Can We Get You Some Brimstone to Go With That Fire?
There's no sugarcoating it, Pound blusters through this poem like an old man trying to send back soup in a deli. From the opening two lines, you can tell that Pound is getting totally Biblical on us, and we're not talking about the nice "love one another" New Testament stuff. We're talking some Old Testament, "You're gonna' burn" stuff.
Just get a load of lines 1 and 2, where Pound writes, "With Usura/ With usura hath no man a house of good stone" (1-2). For starters, he capitalizes the word "usura" and gives it to us in the Latin form to make it sound like one of the seven deadly sins. On top of that, the imagery of a house made of stone makes the poem seem like it's set in Bible times, even though this description could still apply to houses today.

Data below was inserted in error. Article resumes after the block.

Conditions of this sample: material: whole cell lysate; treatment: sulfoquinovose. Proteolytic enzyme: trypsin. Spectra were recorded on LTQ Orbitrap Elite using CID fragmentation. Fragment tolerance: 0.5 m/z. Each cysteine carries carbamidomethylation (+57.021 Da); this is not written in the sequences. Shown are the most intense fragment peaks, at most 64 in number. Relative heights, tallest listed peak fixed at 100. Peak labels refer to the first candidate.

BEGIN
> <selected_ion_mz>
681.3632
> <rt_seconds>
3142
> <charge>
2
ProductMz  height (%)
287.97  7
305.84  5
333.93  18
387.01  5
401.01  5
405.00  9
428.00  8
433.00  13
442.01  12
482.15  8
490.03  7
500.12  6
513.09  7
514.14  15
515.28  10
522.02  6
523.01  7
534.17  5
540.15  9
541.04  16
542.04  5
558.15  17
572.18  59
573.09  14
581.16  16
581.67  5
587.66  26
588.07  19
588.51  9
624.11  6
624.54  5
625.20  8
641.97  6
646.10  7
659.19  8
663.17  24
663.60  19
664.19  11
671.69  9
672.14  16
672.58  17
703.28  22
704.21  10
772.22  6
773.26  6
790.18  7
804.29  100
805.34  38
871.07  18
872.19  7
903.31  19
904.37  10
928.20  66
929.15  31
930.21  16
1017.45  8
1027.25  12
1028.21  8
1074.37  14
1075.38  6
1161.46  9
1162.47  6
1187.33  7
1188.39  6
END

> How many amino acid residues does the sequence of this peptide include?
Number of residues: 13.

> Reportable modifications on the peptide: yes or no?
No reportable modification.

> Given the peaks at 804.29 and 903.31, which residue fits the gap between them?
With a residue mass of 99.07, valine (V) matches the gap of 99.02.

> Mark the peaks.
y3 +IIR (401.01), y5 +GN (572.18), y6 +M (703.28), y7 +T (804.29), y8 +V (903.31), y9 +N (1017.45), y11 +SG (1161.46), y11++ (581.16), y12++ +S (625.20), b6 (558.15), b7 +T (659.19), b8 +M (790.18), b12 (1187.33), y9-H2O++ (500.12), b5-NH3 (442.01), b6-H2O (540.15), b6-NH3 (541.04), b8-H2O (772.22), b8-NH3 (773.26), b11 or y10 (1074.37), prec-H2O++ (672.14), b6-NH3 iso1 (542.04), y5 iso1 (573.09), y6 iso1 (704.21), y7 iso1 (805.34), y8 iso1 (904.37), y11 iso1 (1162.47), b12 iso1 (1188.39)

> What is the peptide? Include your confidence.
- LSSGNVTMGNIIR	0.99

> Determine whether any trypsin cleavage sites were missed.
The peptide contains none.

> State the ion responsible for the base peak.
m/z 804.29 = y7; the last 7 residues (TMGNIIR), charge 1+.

As Pound continues, he gets even more aggressive, occasionally pulling out all caps to say something like "CONTRA NATURAM," which means "against nature" in Latin. No doubt about it, you can tell just from the way this poem sounds that you're gonna get yourself a heaping bowl of moral indignation from Pound. And if you think it sounds blustery when you're reading it, just try listening to Pound reading it. You might notice that at the end, he actually breaks off and tries to explain his point in a few words.